This colour-changing, proud, vascular figure is one of joy, following a difficult but rewarding gender transition.

Genevieve Strong

‘Femme-ininity’ (2017) – Geneveive Strong

These non-binary figures are displaying their gender-ambiguous genitals without shame. Genitals don’t matter, and this work tries to show that by showing them.

Lily Waite

‘You built the pyre, you lit the match (I set myself on fire)’ – Lily Waite

‘My piece in the exhibition refers to the violence which the trans community faces, especially trans women (and disproportionately trans women of colour), as well as dealing with the issues of trans representation, the destruction of past identity, and the representation of the trans body using abstraction.’

‘’The burnt wood references a funeral pyre, or a fire upon which a witch may have been burnt (I wrote a poem a short while ago drawing parallels between the witch hunts of Salem, 1692, and the persecution of queer people today). It also explores the issue of how to show a trans body when the body isn’t there; how to draw parallels and using abstraction to reference our bodies without using the same old tropes of ‘the big reveal’ and the obsession with trans genitalia and surgery.’


What’s the difference between femininity and womanhood?

‘For some trans people to be perceived as their gender and not their sex assigned at birth, they ‘perform’ within the gender binary: as a trans woman, I wear feminine clothing, makeup, and I ‘inhabit’ a female role. I feel a strong sense of femininity, as many cis women do, as well as exhibiting some masculinity, but femininity isn’t my gender. I would argue that a feminist view of womanhood is that it is the individual’s to define – I am not biologically female, I don’t menstruate and cannot give birth, but that doesn’t lessen my womanhood. Gender is whatever it means to you. My female gender, to me, means that I am perceived as female, and whilst I have a different experience to the majority of women, my womanhood is no less valid. You don’t have to be a woman to wear a dress or makeup, and you don’t have to wear a dress or makeup to be a woman. You can do what you want, and you’re still the gender you say you are.’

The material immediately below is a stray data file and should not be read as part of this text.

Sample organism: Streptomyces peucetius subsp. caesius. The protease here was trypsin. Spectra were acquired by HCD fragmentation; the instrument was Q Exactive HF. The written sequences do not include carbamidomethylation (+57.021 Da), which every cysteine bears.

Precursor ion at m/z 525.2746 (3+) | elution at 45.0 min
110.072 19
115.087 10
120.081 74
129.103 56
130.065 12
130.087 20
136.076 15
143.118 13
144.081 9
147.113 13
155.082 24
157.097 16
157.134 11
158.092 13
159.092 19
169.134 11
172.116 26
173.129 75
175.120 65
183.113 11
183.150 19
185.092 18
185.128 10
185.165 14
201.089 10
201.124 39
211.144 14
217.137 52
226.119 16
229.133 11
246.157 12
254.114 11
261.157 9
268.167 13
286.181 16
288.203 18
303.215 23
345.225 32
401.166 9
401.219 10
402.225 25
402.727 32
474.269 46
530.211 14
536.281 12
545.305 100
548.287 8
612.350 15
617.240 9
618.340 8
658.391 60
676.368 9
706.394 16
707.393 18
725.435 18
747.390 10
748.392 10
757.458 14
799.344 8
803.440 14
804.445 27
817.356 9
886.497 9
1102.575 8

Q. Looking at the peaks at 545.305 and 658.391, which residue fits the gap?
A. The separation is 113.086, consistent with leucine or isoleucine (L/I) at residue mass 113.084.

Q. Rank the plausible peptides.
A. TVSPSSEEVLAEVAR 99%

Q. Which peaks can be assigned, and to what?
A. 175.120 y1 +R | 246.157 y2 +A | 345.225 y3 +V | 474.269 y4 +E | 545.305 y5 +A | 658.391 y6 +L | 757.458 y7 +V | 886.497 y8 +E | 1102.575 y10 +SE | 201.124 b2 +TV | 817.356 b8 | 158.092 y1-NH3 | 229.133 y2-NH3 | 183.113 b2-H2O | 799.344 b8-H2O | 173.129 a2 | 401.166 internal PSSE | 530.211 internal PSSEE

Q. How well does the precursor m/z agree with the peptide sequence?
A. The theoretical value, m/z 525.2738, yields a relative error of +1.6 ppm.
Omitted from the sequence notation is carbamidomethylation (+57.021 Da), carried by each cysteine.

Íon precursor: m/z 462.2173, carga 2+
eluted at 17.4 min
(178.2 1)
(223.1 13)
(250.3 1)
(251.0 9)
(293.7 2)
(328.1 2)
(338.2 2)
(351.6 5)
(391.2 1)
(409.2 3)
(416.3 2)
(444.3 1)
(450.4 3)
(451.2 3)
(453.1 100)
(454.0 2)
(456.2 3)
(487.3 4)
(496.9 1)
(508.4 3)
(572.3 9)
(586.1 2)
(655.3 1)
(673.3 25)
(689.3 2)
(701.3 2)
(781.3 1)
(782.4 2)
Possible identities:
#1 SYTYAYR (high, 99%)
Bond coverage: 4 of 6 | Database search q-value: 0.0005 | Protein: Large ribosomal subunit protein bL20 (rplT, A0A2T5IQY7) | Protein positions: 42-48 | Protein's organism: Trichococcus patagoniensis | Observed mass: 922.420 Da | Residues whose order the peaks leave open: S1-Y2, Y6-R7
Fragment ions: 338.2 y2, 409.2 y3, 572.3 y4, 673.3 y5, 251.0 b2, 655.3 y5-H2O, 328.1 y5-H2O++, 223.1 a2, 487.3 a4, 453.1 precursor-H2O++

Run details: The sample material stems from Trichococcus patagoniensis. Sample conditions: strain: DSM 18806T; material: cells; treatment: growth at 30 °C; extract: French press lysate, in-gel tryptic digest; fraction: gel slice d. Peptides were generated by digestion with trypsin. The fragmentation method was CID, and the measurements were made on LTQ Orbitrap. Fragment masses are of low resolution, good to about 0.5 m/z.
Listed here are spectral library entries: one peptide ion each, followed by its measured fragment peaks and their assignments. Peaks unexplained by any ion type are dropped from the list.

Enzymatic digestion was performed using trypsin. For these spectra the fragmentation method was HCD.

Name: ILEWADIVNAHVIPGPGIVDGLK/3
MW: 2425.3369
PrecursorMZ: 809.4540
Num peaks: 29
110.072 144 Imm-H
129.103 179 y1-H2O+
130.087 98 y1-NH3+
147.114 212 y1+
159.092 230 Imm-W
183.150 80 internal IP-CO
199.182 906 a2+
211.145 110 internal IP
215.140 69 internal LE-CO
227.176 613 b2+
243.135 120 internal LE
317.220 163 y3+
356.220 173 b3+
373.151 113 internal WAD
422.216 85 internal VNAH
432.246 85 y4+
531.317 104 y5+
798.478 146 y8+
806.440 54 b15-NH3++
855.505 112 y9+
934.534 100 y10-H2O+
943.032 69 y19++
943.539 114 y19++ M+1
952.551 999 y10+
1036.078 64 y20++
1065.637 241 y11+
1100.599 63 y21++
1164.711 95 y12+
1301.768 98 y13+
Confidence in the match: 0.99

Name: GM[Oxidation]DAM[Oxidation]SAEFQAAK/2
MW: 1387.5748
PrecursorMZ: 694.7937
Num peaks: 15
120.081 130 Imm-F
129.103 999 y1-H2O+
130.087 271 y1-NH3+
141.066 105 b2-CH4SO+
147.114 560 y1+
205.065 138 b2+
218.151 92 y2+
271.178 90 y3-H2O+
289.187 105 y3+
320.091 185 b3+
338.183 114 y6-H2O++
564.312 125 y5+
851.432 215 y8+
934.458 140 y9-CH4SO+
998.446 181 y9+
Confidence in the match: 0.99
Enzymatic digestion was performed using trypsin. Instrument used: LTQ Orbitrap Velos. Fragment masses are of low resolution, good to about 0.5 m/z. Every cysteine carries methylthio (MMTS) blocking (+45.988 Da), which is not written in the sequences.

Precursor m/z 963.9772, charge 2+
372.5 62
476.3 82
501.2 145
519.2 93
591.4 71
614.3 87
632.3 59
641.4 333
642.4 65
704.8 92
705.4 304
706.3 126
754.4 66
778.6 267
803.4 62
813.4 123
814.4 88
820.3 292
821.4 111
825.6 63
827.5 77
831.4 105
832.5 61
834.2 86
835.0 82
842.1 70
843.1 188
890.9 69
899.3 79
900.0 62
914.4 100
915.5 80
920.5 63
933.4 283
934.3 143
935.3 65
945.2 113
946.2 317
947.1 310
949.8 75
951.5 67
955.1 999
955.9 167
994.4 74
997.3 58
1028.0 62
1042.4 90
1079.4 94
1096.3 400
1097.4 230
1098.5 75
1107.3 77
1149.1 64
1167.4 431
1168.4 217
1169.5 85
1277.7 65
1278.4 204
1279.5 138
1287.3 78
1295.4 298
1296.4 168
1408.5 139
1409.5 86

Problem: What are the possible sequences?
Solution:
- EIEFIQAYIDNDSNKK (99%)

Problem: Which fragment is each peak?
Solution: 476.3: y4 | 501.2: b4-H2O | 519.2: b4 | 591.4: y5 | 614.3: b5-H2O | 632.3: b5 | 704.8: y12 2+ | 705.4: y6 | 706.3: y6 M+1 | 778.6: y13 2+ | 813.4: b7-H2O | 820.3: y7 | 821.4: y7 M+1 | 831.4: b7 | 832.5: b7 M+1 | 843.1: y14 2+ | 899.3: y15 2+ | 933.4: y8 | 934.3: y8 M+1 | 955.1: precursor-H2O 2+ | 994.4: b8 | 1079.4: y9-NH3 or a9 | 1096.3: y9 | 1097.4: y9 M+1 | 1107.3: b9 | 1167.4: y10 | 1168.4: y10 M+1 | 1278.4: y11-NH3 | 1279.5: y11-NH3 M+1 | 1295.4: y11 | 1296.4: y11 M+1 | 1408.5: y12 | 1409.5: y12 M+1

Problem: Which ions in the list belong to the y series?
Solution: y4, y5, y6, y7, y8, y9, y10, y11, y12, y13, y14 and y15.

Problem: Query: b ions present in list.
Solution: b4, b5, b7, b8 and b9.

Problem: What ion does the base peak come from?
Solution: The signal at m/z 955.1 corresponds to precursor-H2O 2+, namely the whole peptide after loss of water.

How can everyone make life easier for trans people?

‘Educate yourselves. Not just on the bare bones of it – read up on trans rights issues, and other things that are affecting our community. You’re at Oxford, you’re clever, I’m sure you’ll get your head around it!  It’s supportive, and shows you care.’

‘Above all, be an ally. Call out transphobia, stand up for trans people, even when they’re not there to hear it. Educate others about trans issues – it shouldn’t just be us doing so!

Finally, learn when to step back; this is primarily our battle, so sometimes, we need to have the loudest voice. That’s not to say you shouldn’t be right there behind us, though.’

What are you working on next?

‘I’ve got many ideas floating around at the moment, both artistically and curatorially: I want to look in greater detail at the idea of using abstraction to represent the trans body; I want to continue working to commemorate the people from the trans community who have been lost; and I want to continue trying to desexualise the trans body, and subvert the idea of the homogenous trans experience.’

‘Curatorially, I’ve got a couple of ideas including a couple of collaborations (one of which with a great friend who does great work for our community, which I think will be amazing), and also a similar project to this, but on a larger scale, with international artists. I don’t think I’m going to stop working with trans people for a while; no one’s giving us space to exhibit or engage in these discussions, so I’m just going to do it myself./

‘We need this space, and we need someone to find it, so, I’ll keep going.’